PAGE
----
Length: 60.000 cm
Width: 17.000 cm
Ancient Egypt and Sudan
Strip of decorated linen
New Kingdom or later, after 1550 BC
Linen with a blue and red striped border
Pieces of fabric were not woven specifically
The torn edge of this strip of fabric is quite regular, and the linen is of quite good quality. This suggests that it was originally part of a garment which was torn up carefully for use in wrapping a mummy. Unfortunately the fragment of fabric is too small to determine the type of garment to which it originally belonged.
Evidence from mummy wrappings shows that garments of the New Kingdom (1550-1070 BC) and later were sometimes decorated with coloured borders. In many cases these were blue, as in this example, and consisted of stripes of different widths, usually located at the selvage edges of the fabric. Wider bands of colour placed either side of a series of pinstripes seems to have been very popular. The blue stripes on this example alternate with red ones, now extremely faded. At the time that this fabric was woven, blue dye was made from indigotin, and red from madder.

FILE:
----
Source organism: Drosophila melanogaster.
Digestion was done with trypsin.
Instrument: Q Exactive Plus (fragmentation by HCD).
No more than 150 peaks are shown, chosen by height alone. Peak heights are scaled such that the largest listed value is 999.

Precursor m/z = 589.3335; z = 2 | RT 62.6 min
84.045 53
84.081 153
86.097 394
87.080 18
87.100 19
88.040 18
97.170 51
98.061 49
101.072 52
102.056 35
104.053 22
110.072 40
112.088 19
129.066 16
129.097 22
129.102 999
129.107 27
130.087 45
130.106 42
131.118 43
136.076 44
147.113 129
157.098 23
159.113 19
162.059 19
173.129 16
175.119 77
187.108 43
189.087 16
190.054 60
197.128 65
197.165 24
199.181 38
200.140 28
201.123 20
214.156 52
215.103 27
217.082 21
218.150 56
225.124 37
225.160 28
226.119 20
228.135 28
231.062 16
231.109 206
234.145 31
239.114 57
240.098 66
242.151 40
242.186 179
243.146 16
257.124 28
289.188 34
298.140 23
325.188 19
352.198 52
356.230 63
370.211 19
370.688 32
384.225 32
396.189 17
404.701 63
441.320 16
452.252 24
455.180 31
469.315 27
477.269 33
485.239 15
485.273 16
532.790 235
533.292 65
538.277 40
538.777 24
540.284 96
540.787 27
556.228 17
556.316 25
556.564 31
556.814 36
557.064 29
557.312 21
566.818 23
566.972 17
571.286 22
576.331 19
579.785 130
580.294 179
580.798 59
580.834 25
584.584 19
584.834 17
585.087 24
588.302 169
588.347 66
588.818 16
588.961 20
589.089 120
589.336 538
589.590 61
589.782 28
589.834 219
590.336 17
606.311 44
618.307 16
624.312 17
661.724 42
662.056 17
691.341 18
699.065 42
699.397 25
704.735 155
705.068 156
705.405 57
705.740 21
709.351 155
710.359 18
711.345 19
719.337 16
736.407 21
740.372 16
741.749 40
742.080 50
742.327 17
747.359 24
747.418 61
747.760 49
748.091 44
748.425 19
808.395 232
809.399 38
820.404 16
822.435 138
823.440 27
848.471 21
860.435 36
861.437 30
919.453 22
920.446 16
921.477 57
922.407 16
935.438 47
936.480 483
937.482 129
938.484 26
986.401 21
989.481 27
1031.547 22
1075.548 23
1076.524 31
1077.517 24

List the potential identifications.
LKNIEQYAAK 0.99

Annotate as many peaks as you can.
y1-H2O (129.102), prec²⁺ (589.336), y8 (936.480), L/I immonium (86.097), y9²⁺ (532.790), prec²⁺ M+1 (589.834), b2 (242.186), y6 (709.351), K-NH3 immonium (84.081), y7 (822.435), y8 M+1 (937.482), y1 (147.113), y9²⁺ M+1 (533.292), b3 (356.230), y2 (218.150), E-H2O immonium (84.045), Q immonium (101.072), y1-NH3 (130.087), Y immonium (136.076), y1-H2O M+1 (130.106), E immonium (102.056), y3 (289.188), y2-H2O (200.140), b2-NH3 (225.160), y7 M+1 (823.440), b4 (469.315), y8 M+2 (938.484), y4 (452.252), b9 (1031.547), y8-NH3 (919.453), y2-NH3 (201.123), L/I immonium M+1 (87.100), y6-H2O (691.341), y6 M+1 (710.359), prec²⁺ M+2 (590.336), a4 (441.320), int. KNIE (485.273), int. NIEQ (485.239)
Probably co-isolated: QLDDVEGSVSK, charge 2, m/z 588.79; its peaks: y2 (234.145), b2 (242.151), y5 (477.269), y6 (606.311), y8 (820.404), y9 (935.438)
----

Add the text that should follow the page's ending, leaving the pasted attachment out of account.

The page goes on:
S. Quirke and A.J. Spencer, The British Museum book of anc (London, The British Museum Press, 1992)